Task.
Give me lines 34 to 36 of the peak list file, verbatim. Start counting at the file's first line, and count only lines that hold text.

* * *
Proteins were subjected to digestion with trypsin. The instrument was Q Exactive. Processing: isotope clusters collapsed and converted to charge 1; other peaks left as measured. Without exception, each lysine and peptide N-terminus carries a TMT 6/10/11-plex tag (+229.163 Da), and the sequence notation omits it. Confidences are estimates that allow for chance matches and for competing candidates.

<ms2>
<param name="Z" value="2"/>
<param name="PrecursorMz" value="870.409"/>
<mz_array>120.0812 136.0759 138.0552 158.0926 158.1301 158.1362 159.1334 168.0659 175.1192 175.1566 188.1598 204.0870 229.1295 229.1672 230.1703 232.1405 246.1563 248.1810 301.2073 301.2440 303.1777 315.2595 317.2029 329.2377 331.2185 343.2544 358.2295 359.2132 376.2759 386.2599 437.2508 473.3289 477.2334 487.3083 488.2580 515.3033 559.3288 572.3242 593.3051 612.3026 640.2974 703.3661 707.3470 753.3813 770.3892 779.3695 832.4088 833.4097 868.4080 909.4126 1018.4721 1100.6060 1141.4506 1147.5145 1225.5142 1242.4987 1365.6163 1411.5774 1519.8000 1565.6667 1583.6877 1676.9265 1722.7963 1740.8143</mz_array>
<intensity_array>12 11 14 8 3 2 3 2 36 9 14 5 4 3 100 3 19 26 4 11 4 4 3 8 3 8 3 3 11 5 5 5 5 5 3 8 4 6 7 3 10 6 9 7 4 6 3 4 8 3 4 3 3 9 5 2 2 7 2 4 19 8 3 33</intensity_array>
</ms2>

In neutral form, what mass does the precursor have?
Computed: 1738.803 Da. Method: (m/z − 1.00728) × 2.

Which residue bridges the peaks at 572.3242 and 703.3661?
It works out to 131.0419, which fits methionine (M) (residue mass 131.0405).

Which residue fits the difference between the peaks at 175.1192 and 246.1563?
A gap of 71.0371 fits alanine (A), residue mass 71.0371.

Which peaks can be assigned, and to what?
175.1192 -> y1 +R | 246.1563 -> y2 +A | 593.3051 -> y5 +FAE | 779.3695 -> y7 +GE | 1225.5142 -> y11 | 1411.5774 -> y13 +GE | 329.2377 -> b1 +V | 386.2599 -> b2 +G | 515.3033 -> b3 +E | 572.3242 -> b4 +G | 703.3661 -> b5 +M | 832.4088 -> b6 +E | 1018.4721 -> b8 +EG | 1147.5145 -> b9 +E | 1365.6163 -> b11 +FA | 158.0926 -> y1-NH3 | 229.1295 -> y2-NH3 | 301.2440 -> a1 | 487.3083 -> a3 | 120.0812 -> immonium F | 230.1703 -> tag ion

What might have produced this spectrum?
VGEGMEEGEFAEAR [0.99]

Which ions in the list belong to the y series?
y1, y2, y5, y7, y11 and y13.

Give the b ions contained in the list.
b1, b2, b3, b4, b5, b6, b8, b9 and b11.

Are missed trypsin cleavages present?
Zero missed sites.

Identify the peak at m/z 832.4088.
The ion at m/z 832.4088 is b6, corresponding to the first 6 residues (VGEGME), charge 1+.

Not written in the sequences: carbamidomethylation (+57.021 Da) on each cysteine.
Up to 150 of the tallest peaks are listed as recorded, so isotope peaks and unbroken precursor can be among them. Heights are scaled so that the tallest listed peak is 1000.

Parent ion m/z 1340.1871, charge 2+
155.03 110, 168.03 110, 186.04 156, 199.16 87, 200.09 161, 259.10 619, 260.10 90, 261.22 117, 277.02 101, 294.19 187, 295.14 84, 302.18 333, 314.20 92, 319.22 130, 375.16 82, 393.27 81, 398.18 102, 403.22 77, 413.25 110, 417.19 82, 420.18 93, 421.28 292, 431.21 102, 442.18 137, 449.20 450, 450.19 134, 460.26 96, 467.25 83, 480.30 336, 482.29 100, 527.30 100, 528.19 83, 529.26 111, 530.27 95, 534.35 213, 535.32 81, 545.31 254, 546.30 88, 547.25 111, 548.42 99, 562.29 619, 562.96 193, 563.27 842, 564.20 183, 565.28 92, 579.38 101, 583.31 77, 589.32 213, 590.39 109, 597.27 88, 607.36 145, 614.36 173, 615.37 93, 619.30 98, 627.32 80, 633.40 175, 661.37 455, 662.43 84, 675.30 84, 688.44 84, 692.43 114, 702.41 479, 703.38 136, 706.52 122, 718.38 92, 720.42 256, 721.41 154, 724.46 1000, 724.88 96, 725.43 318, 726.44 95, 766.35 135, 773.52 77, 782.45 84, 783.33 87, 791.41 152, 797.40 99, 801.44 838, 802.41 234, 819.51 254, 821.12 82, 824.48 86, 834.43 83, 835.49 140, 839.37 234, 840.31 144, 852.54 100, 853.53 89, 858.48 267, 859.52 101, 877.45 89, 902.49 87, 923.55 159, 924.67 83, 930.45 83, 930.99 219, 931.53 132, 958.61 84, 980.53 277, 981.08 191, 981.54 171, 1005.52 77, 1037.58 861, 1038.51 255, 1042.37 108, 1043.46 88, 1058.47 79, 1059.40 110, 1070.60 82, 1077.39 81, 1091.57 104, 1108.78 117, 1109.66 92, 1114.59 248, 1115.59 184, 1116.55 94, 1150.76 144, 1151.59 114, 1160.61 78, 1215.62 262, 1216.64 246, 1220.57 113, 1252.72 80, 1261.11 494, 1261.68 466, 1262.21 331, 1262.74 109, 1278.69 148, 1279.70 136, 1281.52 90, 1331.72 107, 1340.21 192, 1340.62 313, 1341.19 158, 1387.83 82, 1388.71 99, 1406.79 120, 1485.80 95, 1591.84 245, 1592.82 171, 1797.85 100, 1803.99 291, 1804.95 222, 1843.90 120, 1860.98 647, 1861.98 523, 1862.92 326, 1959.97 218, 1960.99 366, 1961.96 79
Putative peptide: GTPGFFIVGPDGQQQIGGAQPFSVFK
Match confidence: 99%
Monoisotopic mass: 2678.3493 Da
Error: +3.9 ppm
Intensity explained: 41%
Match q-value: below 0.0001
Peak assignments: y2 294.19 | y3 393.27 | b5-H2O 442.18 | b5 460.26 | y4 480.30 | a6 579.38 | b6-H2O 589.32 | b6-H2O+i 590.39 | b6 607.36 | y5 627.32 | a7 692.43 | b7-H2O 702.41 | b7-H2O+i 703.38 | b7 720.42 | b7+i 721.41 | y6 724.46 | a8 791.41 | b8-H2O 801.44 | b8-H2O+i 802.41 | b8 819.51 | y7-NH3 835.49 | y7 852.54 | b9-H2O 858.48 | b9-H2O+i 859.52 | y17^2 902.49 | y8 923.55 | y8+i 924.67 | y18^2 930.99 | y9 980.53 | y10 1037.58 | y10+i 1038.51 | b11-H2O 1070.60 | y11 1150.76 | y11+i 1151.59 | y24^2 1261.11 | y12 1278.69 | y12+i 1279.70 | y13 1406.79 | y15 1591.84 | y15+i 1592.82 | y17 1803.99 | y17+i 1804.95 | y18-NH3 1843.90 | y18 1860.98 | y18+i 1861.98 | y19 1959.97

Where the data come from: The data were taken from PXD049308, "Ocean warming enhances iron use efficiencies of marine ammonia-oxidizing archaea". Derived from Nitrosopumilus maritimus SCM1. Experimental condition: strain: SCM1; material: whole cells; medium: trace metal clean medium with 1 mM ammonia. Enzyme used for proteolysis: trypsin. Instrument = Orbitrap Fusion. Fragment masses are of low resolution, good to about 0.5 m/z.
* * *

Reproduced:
Intensity explained: 41%
Match q-value: below 0.0001
Peak assignments: y2 294.19 | y3 393.27 | b5-H2O 442.18 | b5 460.26 | y4 480.30 | a6 579.38 | b6-H2O 589.32 | b6-H2O+i 590.39 | b6 607.36 | y5 627.32 | a7 692.43 | b7-H2O 702.41 | b7-H2O+i 703.38 | b7 720.42 | b7+i 721.41 | y6 724.46 | a8 791.41 | b8-H2O 801.44 | b8-H2O+i 802.41 | b8 819.51 | y7-NH3 835.49 | y7 852.54 | b9-H2O 858.48 | b9-H2O+i 859.52 | y17^2 902.49 | y8 923.55 | y8+i 924.67 | y18^2 930.99 | y9 980.53 | y10 1037.58 | y10+i 1038.51 | b11-H2O 1070.60 | y11 1150.76 | y11+i 1151.59 | y24^2 1261.11 | y12 1278.69 | y12+i 1279.70 | y13 1406.79 | y15 1591.84 | y15+i 1592.82 | y17 1803.99 | y17+i 1804.95 | y18-NH3 1843.90 | y18 1860.98 | y18+i 1861.98 | y19 1959.97